If she is remembered at all by any but the most dedicated blues historians, Willie Mae "Big Mama" Thornton is best known for her 1953 hit single "Hound Dog." The song spent seven weeks on top of Billboard magazine's R&B charts and made Thornton a minor star on the SE/SW chitin' circuit. Later appropriated by Elvis Presley, his 1956 recording of the song overshadowed Thornton's considerable success and launched Presley's career beyond the confines of Sun Records.
The Arhoolie Years
It's high time that modern blues fans rediscovered the talented Thornton. Signed to Peacock Records in 1951, Thornton released a number of singles for the label throughout the decade. None hit as big as "Hound Dog," however, and Thornton was eking out a meager living through sporadic performances well into the 1960s.
The singer with the giant voice hooked up with blues fan and Arhoolie label founder Chris Strachwitz for a handful of mid-1960s album releases that helped redefine her career. Strachwitz had recorded an inspired Thornton performance in Europe with a band led by guitarist Buddy Guy, and he thought that lightning might strike twice. He arranged for Muddy Waters' band to back Thornton on these April 1966 sessions, Thornton's powerful vocals perfectly matched by the group of veteran performers.
With The Muddy Waters Blues Band
After all these years, the release of Thornton's With The Muddy Waters Blues Band - 1966 is a revelation. Thornton is in good form on songs like the soulful "I'm Feeling Alright" and the dirty blues of "Black Rat." Waters' band - which included Otis Spann on piano and James Cotton soaring on harmonica - embraced the material, their immense skills amplifying Thornton's performances.
Especially welcome is Waters himself on guitar, the blues giant's often-overlooked six-string prowess on display in songs like "Everything Gonna Be Alright" and "Sometimes I Have A Heartache." The gospel-tinged "Guide Me Home" foreshadows what might have been if Thornton had been able to record the album of spiritual tunes that she wanted to while "Big Mama's Bumble Bee Blues" is a more secular example of traditional blues double-entendre lyrics.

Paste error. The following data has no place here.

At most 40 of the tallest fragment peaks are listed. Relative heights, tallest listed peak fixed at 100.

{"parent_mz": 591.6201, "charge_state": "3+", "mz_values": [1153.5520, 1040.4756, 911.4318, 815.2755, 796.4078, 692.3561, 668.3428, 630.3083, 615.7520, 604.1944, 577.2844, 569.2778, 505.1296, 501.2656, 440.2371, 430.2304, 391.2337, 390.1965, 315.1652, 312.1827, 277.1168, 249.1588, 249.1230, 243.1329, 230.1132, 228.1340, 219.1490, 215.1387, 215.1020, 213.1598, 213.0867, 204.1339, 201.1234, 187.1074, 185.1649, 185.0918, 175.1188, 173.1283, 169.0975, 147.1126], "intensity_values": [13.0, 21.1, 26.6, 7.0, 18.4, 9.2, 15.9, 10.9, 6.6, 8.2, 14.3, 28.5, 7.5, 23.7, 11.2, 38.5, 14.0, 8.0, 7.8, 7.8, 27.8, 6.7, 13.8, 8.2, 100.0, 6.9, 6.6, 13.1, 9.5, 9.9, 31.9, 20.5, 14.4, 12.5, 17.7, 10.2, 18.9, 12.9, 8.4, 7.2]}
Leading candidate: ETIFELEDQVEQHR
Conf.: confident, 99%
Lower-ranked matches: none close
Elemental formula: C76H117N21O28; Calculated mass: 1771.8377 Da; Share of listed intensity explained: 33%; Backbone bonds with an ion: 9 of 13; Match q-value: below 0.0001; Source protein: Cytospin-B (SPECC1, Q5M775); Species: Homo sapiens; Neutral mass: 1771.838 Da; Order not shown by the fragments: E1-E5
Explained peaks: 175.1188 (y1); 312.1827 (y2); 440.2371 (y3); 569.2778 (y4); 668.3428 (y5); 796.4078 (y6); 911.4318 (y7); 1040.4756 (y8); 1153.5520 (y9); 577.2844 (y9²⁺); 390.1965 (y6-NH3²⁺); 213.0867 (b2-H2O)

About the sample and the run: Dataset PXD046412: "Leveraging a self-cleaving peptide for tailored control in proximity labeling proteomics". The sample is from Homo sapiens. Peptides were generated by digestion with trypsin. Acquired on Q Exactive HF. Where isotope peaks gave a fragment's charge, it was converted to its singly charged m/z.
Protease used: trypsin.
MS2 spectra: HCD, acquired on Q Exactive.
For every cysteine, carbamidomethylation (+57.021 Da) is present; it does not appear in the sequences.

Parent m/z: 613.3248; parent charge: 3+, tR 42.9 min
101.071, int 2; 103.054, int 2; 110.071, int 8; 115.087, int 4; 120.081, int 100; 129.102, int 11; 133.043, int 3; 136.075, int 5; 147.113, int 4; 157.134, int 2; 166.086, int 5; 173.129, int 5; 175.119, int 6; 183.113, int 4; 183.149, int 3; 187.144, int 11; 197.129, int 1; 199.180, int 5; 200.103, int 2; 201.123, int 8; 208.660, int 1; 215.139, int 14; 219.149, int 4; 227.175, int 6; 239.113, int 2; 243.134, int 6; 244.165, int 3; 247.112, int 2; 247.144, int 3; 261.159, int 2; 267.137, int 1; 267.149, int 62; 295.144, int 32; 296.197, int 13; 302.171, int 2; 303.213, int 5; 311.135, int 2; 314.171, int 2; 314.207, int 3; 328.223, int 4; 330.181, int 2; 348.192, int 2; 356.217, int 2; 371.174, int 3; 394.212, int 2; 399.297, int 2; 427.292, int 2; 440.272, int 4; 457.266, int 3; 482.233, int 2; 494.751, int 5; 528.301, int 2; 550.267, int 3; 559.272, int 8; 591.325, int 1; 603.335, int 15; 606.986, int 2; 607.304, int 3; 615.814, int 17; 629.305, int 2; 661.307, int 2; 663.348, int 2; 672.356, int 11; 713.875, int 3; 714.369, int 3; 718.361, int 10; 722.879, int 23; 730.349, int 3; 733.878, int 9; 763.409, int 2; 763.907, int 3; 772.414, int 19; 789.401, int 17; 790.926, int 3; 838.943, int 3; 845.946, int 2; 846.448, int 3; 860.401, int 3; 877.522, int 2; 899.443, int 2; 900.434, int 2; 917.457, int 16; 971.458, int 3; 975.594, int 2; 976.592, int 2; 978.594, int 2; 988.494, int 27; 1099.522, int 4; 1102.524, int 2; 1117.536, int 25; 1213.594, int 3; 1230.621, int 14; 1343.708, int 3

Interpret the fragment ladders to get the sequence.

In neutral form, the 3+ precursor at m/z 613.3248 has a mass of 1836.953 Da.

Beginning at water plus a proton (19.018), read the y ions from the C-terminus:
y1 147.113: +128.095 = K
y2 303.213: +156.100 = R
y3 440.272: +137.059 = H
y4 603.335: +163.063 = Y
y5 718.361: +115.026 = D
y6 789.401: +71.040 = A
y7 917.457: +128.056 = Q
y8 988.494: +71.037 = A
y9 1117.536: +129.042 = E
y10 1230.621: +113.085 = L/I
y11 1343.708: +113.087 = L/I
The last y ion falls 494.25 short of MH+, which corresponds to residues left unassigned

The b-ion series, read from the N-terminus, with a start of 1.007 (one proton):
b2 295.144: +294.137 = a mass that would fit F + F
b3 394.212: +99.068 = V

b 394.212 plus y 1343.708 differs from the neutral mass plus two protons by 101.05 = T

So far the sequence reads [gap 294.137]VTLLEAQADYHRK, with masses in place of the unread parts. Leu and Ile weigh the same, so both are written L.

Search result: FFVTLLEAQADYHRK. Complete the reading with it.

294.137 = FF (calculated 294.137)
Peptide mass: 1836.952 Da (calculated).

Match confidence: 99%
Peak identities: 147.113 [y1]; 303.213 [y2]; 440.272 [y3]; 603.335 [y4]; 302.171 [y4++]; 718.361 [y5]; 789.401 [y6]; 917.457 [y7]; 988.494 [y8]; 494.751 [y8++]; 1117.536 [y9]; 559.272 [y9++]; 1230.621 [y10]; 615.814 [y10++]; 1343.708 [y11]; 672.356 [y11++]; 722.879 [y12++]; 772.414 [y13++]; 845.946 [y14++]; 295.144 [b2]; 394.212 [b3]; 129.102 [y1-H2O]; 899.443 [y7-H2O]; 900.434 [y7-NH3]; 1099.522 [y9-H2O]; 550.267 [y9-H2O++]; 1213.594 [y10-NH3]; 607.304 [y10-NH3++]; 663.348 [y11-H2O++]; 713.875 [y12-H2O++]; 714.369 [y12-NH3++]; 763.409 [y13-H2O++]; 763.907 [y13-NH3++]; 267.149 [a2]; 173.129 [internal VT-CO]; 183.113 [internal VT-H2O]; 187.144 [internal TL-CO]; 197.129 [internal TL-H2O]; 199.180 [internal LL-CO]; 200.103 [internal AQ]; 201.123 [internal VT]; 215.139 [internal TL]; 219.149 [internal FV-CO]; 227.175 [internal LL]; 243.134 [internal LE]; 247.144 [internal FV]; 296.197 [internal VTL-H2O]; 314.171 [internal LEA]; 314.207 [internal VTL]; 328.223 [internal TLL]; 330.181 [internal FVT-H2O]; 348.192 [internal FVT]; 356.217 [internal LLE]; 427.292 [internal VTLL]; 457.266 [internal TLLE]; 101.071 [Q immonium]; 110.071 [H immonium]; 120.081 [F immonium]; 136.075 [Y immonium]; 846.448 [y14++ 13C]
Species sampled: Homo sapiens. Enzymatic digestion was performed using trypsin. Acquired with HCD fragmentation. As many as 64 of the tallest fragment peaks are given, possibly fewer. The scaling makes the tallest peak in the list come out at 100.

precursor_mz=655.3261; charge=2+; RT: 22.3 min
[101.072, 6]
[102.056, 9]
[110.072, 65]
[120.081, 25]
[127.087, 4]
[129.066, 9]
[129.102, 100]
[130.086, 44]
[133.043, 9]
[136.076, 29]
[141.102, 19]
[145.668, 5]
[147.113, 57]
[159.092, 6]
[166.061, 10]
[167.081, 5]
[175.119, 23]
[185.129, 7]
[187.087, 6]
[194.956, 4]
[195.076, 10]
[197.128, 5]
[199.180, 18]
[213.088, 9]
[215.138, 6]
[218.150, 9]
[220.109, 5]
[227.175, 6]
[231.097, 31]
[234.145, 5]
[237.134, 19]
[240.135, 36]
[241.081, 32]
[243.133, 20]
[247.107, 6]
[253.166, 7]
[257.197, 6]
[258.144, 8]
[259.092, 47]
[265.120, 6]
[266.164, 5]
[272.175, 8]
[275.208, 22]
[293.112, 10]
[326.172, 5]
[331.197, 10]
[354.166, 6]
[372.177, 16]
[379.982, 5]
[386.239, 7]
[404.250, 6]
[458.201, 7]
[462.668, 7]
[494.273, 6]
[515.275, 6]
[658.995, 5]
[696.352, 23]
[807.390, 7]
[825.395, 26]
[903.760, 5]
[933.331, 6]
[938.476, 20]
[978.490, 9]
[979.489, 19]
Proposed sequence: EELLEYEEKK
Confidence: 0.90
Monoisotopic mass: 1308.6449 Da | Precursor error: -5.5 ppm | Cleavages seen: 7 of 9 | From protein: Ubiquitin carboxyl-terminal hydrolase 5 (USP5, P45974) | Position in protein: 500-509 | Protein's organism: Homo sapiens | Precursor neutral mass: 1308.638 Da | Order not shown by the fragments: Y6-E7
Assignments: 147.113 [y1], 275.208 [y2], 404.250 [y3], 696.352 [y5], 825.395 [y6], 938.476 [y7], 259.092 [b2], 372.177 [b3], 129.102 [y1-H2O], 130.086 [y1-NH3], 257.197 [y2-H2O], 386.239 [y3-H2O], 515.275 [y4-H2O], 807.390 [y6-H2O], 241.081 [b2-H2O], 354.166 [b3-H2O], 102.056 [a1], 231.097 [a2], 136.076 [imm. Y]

Bonus Tracks Worth The Wait
The long overdue CD release of With The Muddy Waters Blues Band - 1966 also includes seven previously unreleased bonus tracks, including alternate takes of "Black Rat," "Gimme A Penny" and "I'm Feeling Alright." It is the new songs that really stand out, though. The lively instrumental "Big Mama's Shuffle" showcases Thornton's harmonica skills, an instrument she would use more and more on her work into the 1970s, the song becoming a literal battle between Thornton and the raging James Cotton.
"Since I Fell For You" is an old-fashioned torch song, drenched in emotion and dripping with passion. The album-closing "Big Mama's Blues" is a slow, smoky Chicago-styled blues, Spann providing rhythm on the ivories while Cotton plays off of Thornton's vocals with an impressive performance. It was well worth the almost three-decade wait to hear these tracks.
The Reverend's Bottom Line
Remastered for CD from the original three-track (!) recordings, With The Muddy Waters Blues Band - 1966 sounds damn good for its age, suffering little from the digital transfer and playing loud, raw and vibrant. Hopefully some blues fans will pick up the album simply because of the Muddy Waters connection, or maybe the recent Janis Joplin tributes and revivals, which include Joplin's version of Thornton's "Ball And Chain," will cause some young listeners to seek out the original. Either way, they'll be rewarded with the ample talents of one of the blues most underrated and unique vocalists, Big Mama Thornton. (Arhoolie Records)